On Tuesday, June 24th, a group of activists set up tents and banners in front of Google’s headquarters in Mountain View, CA, announcing their protest online at http://OccupyGoogle.org and tweeting from @OccupyGoogl
Late last night, 10 activists, including a journalist who was livestreaming the event, were arrested for trespassing. We at Fight for the Future congratulate these people who are speaking out at this important time. It gives us hope for the future of the web to see young Internet freedom activists so passionate about this issue – and we hope that Google will sit down and talk with them and listen to what they have to say, rather than resort to involving law enforcement.
If you agree, feel free to call the Google press office and leave a message here: 1-650-930-3555.
We suggest you be polite, and ask them to meet with the Occupy Google demonstrators and listen to their demands, and not unnecessarily involve the authorities allowing for more arrests.
Here’s the background:
We didn’t know about this protest ahead of time, but we smiled when we heard the news. We love the transformative power of the free and open Internet and we’ve dedicated the past several years of our lives to building movement to protect it. We think it’s awesome to see that movement growing, and to see passionate people taking action to defend the Internet they love, and help build the Internet they want to see.
The protester’s demands were pretty simple, really: they were asking Google to engage in a conversation about what Google should be doing to fight for Net Neutrality. The activists felt like Google could be doing a lot more, and started the camp-out to apply pressure.
The context here is that Google has expressed support for Net Neutrality in letters some lobbying, but haven’t yet thrown down on the issue the way they could.
It’s an interesting tactic. Here’s how Occupy Google explains their reasoning:
Though Google and other major companies such as Netflix, Amazon and Microsoft have come out in support of preserving a free and open web, we believe much more can be done.
Though many of us have concerns about the larger implications of Google’s effect on the world, as far as surveillance and ties to military technology, we are not here to protest Google.
Google, with its immense power, has a social responsibility to uphold the values of the internet. We encourage Google to engage in a serious, honest dialogue on the issue of net neutrality and to stand with us in support of an internet that is free from censorship, discrimination, and access fees.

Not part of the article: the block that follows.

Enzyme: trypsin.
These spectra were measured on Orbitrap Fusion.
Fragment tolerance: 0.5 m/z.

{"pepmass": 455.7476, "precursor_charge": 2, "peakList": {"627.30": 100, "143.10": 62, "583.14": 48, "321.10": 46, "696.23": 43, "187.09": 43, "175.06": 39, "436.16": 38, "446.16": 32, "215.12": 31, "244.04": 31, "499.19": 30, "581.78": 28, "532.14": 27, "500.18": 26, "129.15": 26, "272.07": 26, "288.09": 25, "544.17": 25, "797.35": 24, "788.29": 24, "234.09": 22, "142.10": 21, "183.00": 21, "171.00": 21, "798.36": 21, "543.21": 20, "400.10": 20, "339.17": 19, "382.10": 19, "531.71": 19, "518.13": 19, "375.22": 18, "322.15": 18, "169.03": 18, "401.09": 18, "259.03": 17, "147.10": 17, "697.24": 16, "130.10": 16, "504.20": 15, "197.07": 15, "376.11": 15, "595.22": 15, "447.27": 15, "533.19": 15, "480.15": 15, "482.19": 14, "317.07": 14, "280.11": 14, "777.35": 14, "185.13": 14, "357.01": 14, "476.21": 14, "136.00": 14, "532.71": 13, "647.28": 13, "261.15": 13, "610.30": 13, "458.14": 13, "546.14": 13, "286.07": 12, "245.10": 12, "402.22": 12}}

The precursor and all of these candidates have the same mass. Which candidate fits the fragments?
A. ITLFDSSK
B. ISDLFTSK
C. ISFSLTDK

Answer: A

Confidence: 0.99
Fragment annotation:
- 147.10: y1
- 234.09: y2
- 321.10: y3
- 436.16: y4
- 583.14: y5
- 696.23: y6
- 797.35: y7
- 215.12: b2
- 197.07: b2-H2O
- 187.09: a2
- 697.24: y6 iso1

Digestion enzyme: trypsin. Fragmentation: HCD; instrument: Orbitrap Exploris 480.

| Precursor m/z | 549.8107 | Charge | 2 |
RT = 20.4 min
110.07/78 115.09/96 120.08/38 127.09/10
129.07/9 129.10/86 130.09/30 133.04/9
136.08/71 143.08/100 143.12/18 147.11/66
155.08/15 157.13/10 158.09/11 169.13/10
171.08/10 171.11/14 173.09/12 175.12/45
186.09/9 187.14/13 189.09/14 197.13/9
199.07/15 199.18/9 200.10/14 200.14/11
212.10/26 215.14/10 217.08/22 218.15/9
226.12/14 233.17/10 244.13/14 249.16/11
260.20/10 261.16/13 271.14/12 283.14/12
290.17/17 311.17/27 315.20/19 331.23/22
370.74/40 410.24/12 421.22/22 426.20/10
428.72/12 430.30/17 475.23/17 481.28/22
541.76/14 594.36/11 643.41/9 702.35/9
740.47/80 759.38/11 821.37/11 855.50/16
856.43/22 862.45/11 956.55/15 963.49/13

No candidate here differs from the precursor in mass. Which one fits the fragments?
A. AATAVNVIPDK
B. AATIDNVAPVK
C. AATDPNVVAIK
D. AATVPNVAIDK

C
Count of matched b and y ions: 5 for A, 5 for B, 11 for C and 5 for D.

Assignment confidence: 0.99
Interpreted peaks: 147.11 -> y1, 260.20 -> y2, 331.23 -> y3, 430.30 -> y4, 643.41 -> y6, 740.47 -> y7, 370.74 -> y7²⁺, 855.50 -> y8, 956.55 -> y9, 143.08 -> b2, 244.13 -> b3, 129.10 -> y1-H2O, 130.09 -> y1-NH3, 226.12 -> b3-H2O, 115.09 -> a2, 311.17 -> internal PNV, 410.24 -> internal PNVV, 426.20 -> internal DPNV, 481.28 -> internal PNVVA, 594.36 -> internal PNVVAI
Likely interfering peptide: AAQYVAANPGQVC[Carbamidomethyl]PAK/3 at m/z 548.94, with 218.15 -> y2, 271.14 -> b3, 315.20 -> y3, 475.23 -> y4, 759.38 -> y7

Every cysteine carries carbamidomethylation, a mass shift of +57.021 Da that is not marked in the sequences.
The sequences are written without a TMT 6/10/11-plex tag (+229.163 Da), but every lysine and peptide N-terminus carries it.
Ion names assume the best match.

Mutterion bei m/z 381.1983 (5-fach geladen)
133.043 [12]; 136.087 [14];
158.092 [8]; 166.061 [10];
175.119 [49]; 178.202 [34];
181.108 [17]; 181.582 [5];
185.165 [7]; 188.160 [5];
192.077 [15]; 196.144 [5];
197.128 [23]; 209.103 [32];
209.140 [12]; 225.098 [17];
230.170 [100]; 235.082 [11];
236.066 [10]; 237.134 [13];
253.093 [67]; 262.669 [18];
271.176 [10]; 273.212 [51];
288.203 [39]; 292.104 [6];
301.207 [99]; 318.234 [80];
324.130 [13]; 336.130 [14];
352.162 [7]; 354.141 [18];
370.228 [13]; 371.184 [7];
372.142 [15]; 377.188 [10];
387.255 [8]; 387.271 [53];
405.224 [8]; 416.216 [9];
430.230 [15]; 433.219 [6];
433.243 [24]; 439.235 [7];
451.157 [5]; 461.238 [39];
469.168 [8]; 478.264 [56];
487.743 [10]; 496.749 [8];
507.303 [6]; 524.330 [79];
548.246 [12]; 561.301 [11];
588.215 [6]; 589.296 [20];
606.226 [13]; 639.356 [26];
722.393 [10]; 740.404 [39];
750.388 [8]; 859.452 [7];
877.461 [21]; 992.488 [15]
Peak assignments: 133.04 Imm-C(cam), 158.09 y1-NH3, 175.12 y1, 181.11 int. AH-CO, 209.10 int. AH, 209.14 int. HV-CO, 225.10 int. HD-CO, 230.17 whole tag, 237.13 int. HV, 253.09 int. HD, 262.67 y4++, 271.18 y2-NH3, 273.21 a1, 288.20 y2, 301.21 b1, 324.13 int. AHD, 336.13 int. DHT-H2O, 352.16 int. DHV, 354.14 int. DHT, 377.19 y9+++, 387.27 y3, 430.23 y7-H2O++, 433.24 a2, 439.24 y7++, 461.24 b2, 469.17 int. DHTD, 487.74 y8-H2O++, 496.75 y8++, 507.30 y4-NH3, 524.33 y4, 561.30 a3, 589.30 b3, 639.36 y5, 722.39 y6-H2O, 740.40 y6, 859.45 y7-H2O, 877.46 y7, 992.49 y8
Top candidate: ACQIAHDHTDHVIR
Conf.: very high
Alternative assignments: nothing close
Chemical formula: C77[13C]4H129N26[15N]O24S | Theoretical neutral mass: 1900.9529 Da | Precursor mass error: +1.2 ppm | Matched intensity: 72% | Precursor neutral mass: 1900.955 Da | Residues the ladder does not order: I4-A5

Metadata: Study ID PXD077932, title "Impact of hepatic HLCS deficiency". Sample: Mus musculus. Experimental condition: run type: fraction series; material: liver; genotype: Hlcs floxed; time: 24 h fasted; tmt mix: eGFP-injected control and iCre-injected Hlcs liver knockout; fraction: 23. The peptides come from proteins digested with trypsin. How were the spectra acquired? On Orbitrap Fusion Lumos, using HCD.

They went on to explain that they wanted Google to engage in a dialogue with them about how the company could do more to help win net neutrality at this critical moment that will have lasting ramifications for what the Internet of the future will be. They proposed some actions, including Google blacking out their site and pointing to a petition during an online action July 10th. But they also left it open ended, offering that Google could
Create their own creative way to connect their users to this issue and how to fight back.
We are committed to occupying the Google Headquarters until the company gets involved in honest dialogue on net neutrality, and until real action is taken to maintain a free and open internet.
So when it comes down to it, all these folks were asking for was to chat. They wanted someone from Google to come out and talk with them about what the company was doing, what it was going to do, and would it do more to defend something they really held dear: the uncensored web.
Google is a company that professes to care deeply about transparency, openness, and the future of the open Internet. The passionate people who set up tents on their lawn were expressing similar goals. It sounds to us like Google leadership probably would have had a great time if they’d brought some lemonade and sandwiches down to the camp and had a chat with these folks, rather than allowing them to be forcibly arrested en masse and charged with trespassing.
What harm would it have done for Google to talk with these activists? There are very real types of harm that could come from having them arrested, both to the activists (who could face fines, probation, immigration, and other issues) and to Google, who has now lost a bit more trust from the Internet freedom movement as a whole.
The Occupy Google activists have called for a demonstration today outside the Google I/O conference, at Moscone Center 747 Howard St. 12 noon PST. If there are any journalists in the area, we suggest they get down there, but don’t forget to have your lawyer’s number handy…
We at Fight for the Future support all forms of creative protest to draw attention to the urgent need for action around net neutrality, and we hope that Google will engage in meaningful conversation with these protesters, and refrain from unnecessarily involving the police or authorities. "Don’t be evil," Google. Talk it out with these folks and jump in the fight.
Finally, though Occupy Google protesters haven’t mentioned this, we’d love to see Google come out strongly in support of the only real path toward lasting net neutrality: reclassifying the Internet as a common carrier under Title II of the Communications Act. Google has expressed its opposition to Tom Wheeler’s proposal, but hasn’t yet echoed the demands of nearly every free speech, Internet policy, or human rights advocacy group in the country that is calling for reclassification. That would be one very clear and meaningful way that Google could show these demonstrators that they are truly committed to net neutrality and keeping the Internet free.
Video where police say "Everyone here is under arrest for trespassing.”